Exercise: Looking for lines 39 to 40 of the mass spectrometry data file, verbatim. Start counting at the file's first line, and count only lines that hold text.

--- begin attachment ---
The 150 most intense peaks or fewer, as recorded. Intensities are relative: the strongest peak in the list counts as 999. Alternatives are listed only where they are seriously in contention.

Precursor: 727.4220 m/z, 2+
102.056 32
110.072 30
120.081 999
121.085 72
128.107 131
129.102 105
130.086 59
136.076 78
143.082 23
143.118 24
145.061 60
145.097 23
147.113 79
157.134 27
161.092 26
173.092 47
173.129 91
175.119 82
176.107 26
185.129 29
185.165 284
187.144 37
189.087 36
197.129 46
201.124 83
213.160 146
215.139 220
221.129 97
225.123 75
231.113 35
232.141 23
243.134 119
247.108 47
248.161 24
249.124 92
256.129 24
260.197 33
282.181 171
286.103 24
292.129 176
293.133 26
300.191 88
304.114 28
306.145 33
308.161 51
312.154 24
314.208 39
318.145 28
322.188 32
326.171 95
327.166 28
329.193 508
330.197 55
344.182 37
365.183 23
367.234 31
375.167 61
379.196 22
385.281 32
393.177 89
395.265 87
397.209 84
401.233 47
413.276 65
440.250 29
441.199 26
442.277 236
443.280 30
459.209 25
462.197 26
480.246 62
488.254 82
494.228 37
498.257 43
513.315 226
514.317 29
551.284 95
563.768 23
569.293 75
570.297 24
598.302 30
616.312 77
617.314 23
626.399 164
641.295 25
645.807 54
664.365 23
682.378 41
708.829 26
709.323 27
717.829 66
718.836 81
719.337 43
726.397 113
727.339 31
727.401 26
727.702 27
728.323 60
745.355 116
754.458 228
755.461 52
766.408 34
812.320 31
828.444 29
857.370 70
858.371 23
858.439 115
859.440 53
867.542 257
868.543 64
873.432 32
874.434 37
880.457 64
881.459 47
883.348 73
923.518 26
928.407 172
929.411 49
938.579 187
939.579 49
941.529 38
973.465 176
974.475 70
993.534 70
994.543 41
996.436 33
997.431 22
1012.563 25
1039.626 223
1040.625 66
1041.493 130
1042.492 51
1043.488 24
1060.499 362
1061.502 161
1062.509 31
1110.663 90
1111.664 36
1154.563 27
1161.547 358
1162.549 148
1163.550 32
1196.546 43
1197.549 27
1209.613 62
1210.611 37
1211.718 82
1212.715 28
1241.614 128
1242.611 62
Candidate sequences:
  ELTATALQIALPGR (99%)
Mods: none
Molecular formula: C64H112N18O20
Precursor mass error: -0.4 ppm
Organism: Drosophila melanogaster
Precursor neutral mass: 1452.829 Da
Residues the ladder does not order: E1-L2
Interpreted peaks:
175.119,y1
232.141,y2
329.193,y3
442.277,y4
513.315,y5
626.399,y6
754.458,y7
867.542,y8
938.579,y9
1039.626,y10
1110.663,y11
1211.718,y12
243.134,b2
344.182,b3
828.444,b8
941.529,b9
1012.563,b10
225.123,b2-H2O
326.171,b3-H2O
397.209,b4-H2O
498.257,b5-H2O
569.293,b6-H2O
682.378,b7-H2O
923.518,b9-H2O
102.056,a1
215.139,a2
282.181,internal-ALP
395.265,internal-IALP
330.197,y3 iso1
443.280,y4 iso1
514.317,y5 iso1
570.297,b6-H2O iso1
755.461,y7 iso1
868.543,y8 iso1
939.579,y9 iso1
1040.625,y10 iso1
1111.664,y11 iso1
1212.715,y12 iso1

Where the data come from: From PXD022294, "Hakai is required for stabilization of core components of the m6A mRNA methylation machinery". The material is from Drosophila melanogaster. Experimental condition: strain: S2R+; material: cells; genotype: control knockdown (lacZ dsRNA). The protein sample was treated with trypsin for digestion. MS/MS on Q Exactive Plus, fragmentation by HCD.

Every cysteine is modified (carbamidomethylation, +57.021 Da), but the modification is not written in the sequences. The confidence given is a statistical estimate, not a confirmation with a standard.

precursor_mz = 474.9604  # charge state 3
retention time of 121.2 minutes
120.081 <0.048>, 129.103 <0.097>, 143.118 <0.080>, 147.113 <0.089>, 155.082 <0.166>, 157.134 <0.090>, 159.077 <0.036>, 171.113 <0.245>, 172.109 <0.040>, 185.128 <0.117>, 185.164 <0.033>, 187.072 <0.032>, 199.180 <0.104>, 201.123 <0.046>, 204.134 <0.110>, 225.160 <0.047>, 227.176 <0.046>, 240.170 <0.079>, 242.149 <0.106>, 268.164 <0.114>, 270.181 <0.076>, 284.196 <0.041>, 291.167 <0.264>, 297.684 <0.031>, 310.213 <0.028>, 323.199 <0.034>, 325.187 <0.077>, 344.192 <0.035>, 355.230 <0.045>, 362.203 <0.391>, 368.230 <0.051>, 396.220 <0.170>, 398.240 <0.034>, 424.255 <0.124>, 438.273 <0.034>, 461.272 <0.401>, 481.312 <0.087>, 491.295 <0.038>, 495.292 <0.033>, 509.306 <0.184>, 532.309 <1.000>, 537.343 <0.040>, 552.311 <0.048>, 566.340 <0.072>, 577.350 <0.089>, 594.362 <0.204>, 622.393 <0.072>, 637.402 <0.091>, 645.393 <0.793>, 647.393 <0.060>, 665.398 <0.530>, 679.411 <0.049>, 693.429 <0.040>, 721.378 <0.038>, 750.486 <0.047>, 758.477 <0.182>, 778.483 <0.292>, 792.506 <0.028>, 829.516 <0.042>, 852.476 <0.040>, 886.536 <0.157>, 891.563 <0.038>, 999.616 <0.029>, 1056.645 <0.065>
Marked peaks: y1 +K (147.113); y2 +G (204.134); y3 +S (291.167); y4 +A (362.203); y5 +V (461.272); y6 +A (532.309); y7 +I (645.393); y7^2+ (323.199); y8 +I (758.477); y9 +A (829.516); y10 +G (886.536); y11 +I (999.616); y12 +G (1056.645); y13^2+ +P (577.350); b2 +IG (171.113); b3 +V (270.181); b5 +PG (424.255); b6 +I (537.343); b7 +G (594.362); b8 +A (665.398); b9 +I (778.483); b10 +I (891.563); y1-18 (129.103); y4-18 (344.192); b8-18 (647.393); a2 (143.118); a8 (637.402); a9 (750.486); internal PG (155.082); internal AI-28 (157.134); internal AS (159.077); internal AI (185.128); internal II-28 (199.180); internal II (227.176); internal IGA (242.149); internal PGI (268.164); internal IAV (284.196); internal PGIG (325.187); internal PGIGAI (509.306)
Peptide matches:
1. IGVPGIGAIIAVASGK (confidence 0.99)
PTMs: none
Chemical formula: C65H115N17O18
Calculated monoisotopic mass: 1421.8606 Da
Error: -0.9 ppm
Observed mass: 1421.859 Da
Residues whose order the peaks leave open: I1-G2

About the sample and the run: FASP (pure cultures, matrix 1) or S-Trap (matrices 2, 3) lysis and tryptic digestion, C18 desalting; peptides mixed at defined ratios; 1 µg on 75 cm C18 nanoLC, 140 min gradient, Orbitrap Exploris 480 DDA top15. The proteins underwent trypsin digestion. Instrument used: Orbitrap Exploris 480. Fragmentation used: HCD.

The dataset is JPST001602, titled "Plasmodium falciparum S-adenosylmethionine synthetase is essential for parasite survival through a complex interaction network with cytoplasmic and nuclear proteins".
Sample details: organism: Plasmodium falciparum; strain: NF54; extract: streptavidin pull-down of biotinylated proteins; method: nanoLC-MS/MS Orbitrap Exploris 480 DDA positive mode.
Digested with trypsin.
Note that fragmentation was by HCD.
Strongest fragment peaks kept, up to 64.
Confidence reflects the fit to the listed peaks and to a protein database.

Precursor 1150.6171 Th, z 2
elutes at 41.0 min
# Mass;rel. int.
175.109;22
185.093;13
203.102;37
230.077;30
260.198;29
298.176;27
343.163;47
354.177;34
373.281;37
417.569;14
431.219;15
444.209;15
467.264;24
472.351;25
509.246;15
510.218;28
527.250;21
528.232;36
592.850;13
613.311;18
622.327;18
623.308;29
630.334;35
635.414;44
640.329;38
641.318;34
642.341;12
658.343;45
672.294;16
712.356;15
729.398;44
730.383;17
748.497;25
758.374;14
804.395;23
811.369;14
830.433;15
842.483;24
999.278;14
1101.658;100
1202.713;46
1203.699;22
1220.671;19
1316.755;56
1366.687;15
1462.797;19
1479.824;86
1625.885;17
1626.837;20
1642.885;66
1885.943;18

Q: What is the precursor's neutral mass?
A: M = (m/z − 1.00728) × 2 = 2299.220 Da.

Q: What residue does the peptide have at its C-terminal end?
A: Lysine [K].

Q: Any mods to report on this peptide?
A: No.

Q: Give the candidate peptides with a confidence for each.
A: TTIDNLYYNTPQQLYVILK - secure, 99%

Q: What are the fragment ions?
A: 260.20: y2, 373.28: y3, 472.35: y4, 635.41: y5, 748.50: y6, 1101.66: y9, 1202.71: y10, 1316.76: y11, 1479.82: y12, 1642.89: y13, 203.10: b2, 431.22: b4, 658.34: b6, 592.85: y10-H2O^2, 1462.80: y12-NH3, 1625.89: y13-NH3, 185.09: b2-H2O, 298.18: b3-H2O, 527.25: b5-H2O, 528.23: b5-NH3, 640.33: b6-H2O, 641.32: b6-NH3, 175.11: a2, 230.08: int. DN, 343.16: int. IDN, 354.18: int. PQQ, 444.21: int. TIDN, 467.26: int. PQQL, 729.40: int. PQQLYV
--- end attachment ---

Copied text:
260.197 33
282.181 171